KIRKPATRICK, District Judge.
The condition of the bond upon which this action was brought is somewhat unusual. It is, "* * * if the principal shall * * * duly pay any part of such tax found by the Commissioner to be due, with interest * * *, and shall otherwise well and truly perform and observe all the provisions of law and the regulations, then the obligation is to be void * * *."
If "found by the Commissioner to be due" applies to "such tax" then the principal could by paying one dollar ("any part") of it, discharge the whole obligation of the surety. This meaning is, of course, absurd.
If "found by the Commissioner to be due" applies to "any part", then there is a reasonable basis upon which we may proceed to interpret the condition and to decide between the conflicting views of the parties.
There may be some ground for the Government's contention that the condition is an "outright" one to cover all money which might be left owing in any and all conditions, if the condition be read literally and in vacuo. However, when the recitals are read as they may be, and should be, to interpret and limit the condition ( Nazareth Foundry & Machine Co. v. Marshall Machinery & Supply Co., 258 Pa. 558, 102 A. 268; Noble v. Cope's Adm'rs, 50 Pa. 17; Young v. American Bonding Co., 228 Pa. 373, 77 A. 623), and the facts as stipulated and as found be taken into account, it appears that the demand, to secure the payment of which the bond was given, was composed of two distinct parts -- 1917 taxes and 1918 taxes. "Such tax", therefore, is an aggregate tax consisting of taxes for two separate years. It would have been clearer, and correct enough in common parlance though perhaps not quite technically accurate, if the condition had read "such taxes". At any rate, when we know that there were two taxes claimed, which made up a total liability, and that a bond was given with the condition that it was to be discharged on payment of a part of the liability, it is plain enough that payment of either of the two parts was intended to have some effect upon the surety's obligation. Since it was obviously not intended to discharge it entirely, the only effect such partial performance could have been meant to have had was a partial discharge of the obligation to the extent of the tax paid. Hence, when the 1917 tax was paid, the surety's liability as to it ended, and the liability was reduced pro tanto, so that it cannot be kept alive to cover interest on the 1918 tax.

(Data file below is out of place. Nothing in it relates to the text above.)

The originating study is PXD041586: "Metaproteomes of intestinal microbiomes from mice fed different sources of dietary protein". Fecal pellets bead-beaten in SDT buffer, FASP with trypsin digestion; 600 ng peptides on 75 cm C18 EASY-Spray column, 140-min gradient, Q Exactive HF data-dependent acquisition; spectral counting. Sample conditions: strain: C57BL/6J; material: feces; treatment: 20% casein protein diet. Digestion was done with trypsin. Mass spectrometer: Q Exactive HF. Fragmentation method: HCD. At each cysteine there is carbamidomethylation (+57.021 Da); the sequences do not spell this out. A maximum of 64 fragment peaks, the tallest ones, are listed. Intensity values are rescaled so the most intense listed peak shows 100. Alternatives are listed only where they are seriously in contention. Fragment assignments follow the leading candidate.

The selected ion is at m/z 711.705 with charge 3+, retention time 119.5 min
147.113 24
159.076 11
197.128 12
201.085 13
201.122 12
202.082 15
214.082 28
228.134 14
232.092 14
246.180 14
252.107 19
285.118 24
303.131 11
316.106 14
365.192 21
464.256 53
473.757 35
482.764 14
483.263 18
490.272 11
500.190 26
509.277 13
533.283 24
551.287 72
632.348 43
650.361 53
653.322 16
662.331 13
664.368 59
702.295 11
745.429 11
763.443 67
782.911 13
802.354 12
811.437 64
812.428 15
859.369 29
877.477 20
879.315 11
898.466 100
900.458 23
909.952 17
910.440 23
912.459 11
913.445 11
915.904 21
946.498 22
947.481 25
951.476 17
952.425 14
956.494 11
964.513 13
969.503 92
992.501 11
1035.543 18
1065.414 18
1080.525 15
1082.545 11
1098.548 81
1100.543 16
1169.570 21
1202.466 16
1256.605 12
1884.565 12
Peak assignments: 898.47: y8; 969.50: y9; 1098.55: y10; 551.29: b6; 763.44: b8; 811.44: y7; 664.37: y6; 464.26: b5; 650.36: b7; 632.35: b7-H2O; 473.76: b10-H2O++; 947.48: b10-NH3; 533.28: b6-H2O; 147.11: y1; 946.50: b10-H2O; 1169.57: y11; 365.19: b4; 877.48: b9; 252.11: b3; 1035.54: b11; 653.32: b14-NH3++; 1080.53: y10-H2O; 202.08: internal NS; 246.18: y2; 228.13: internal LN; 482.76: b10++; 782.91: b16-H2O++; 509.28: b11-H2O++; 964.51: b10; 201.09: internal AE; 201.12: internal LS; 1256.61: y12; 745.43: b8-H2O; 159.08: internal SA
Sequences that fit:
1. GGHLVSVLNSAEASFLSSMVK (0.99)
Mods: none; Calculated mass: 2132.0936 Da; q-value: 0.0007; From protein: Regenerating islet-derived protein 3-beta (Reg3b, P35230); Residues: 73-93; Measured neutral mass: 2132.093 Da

It follows that the form of judgment submitted by the defendant is in accordance with the provisions of the bond and will be entered by the Court.
© 1992-2004 VersusLaw Inc.